Thanks for helping in the best way possible.

    • Anna, It’s lovely to “hear” your voice on this blog again! I’m sorry to be slow to respond; I’ve been on the road, escorting my dad to a family gathering, and haven’t had access to the internet and/or energy to think. (My dad is kind of a like a toddler in an 83-year-old’s body. Keeping him fed and out of trouble is a full-time job.) I hope that someday I’ll be able to attend a Brush Dance; it sounds like an inspiring and enlightening sort of event, healing on all sorts of levels. I was just thrilled to find someone who understood the basket-hat and who could bring it home in a way that completed its journey. It had been away for far too long, it seemed to me. Thanks for reaffirming my decision!

    • Deborah, Thank you for understanding that I just wanted to give that basket-hat back to those who understood it. I am grateful that you were willing to accept it and integrate it back into its home and its place in life. Words can’t adequately convey how healing that is for me, and how freeing. Blessings!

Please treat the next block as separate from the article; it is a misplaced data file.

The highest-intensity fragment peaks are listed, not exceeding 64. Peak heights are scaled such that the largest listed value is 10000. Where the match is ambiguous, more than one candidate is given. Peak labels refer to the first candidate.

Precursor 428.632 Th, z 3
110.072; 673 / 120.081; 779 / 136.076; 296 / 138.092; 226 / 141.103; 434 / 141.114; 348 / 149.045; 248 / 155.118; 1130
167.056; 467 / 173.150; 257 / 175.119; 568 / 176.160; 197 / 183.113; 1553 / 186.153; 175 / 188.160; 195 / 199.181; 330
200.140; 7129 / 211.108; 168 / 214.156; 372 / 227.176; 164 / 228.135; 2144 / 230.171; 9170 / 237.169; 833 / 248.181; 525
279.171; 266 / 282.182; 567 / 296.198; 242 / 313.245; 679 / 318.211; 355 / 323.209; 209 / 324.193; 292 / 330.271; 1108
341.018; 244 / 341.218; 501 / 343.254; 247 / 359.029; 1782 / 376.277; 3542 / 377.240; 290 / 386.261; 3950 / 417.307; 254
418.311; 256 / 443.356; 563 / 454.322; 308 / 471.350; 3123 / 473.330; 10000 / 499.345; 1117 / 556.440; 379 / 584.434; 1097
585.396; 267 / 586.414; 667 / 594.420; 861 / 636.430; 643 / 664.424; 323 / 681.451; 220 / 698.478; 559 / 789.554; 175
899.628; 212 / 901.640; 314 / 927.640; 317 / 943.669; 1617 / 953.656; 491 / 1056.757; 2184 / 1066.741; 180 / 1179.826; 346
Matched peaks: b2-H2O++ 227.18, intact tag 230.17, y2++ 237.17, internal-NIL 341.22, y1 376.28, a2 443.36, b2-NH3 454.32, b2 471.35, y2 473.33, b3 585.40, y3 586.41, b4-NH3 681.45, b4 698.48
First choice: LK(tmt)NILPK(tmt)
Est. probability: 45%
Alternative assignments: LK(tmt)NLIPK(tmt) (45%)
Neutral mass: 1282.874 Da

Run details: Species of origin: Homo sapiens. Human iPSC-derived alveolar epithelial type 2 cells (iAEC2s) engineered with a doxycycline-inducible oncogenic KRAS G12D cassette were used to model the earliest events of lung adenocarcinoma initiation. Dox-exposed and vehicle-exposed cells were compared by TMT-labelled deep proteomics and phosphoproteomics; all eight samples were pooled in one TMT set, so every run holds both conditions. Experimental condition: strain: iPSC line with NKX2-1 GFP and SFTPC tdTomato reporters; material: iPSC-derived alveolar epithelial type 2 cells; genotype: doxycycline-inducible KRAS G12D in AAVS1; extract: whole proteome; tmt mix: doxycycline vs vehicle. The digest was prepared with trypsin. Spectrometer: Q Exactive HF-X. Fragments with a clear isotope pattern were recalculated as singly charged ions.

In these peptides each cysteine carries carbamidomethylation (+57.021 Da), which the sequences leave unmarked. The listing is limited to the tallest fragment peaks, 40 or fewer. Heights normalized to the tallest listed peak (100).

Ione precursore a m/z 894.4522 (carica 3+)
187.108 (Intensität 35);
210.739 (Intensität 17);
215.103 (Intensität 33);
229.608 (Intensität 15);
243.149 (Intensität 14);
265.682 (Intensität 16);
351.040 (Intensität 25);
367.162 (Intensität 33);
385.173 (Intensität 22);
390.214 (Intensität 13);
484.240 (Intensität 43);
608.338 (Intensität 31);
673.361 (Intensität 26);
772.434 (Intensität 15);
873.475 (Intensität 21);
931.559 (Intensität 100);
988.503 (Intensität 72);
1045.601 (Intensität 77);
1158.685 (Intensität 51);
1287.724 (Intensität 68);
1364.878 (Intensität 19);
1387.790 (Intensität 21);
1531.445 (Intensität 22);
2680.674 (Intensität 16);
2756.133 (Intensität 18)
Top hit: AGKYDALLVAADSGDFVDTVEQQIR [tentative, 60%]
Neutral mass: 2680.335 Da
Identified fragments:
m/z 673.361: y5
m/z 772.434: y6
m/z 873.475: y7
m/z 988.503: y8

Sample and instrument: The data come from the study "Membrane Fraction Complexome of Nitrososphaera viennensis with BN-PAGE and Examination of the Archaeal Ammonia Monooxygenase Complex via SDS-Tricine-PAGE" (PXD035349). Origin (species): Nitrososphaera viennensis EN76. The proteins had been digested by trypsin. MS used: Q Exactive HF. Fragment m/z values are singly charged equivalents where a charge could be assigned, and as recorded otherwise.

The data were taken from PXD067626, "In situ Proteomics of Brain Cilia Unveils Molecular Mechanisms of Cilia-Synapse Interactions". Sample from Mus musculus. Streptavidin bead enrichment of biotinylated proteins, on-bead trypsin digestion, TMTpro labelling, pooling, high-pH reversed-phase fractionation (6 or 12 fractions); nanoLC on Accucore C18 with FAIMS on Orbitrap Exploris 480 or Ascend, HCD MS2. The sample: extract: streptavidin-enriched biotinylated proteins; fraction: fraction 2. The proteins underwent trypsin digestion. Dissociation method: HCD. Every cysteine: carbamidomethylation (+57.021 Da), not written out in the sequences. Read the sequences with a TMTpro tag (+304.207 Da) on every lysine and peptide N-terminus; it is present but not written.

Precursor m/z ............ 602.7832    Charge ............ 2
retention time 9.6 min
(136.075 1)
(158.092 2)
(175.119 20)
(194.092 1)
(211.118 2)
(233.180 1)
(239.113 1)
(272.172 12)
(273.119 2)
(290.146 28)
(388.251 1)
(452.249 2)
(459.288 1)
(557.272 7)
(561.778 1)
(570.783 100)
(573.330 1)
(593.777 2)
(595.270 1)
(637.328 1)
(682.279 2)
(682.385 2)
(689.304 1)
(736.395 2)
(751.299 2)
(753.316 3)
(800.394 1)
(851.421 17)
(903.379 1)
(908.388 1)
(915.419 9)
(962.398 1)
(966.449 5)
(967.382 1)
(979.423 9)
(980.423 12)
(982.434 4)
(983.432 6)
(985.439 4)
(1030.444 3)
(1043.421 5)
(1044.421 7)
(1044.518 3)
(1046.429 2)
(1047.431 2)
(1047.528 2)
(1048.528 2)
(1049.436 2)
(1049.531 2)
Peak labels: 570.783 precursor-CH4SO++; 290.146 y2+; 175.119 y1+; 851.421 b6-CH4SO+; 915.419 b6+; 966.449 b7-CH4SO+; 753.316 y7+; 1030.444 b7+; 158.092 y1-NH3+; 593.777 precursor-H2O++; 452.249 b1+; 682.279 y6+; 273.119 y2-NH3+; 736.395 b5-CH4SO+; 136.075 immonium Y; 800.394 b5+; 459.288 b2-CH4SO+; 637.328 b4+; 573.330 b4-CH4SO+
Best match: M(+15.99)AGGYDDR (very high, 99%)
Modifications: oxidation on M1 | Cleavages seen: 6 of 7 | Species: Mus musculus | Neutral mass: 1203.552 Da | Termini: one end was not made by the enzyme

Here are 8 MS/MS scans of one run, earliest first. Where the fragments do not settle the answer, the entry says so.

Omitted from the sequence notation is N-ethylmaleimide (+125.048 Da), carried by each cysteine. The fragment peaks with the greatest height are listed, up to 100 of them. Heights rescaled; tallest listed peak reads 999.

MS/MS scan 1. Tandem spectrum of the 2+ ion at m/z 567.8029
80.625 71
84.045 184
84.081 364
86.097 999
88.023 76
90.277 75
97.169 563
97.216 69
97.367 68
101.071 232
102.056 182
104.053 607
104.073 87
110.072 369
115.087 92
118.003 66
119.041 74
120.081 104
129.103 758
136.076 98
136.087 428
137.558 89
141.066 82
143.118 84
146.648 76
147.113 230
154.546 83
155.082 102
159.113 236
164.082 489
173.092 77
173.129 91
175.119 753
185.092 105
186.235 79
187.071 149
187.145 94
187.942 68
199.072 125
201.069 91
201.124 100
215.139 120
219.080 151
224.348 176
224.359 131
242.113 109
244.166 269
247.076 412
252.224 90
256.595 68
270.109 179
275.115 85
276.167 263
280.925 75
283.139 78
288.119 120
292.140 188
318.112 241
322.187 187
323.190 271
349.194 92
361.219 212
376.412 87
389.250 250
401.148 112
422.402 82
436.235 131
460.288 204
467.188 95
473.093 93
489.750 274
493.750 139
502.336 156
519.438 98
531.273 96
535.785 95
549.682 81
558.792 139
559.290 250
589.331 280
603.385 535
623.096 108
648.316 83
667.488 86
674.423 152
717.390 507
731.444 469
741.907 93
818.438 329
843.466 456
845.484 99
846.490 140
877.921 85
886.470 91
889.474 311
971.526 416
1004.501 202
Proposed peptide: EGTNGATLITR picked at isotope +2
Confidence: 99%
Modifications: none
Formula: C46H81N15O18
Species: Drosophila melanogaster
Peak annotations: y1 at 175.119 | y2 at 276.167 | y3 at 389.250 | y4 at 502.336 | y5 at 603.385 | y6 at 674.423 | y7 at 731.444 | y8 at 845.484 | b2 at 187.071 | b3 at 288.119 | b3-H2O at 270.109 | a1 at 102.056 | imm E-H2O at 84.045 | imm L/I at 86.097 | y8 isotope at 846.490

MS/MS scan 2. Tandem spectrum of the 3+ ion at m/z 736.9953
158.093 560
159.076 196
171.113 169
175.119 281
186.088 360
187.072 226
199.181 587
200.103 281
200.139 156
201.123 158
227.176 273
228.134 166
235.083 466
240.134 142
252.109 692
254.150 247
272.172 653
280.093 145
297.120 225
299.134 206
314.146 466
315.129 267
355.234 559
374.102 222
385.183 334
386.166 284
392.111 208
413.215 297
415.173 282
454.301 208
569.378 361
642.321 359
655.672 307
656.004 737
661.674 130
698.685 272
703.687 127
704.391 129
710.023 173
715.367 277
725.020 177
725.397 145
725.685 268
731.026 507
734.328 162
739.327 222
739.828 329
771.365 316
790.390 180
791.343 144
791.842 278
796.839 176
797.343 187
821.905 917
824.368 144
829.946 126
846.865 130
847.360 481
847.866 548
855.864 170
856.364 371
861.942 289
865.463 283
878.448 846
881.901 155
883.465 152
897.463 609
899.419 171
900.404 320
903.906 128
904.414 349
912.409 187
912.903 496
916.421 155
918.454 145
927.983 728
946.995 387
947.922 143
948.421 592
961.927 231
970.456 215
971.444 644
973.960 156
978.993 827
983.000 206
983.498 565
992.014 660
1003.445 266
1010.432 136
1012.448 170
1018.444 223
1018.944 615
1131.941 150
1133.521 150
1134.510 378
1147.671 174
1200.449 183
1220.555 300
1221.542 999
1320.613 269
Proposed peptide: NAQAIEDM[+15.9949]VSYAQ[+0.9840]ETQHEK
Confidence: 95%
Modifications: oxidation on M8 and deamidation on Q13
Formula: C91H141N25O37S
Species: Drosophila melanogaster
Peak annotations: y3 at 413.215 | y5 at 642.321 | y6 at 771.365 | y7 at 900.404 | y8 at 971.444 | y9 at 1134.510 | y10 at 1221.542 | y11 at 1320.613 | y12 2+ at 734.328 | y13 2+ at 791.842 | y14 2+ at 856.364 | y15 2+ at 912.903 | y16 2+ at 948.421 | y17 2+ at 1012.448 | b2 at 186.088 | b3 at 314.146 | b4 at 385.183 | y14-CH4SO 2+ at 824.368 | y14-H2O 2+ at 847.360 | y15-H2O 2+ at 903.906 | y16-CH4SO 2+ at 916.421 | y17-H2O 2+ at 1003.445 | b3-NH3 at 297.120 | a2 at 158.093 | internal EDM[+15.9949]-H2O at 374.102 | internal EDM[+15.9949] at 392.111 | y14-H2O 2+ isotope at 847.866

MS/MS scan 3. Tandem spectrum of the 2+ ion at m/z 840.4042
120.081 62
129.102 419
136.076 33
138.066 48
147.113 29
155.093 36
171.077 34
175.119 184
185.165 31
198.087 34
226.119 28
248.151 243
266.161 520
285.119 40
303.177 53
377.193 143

8. Your story shows the best of intentions, but I have a couple of concerns. First, there is a possibility that the cap is not Hupa at all, but may be Wiyot. The Wiyot tribe held the land surrounding Humboldt Bay. I’m wondering if that “dimple,” as you called it, isn’t pushed into the cap, rather than being raised up out of it. The old style Wiyot caps were known for that particular feature. Many tribes of northwestern California wove twined basket caps in the general manner of this one, including Wiyot, Yurok, Hupa, Karok, and Tolowa. Secondly, since that cap left Native hands, there is no way to know where it has traveled, nor who has handled it. For instance, if the cap had been handled by a woman who was “sick” (menstrating), then it would not be wise to allow it to be used in ceremony. Presumably, the woman to whom you gave it to did something to have the cap “cleaned” in a spiritual way… but if it had been me, I still would not have been comfortable to have it used in any way but as a display piece.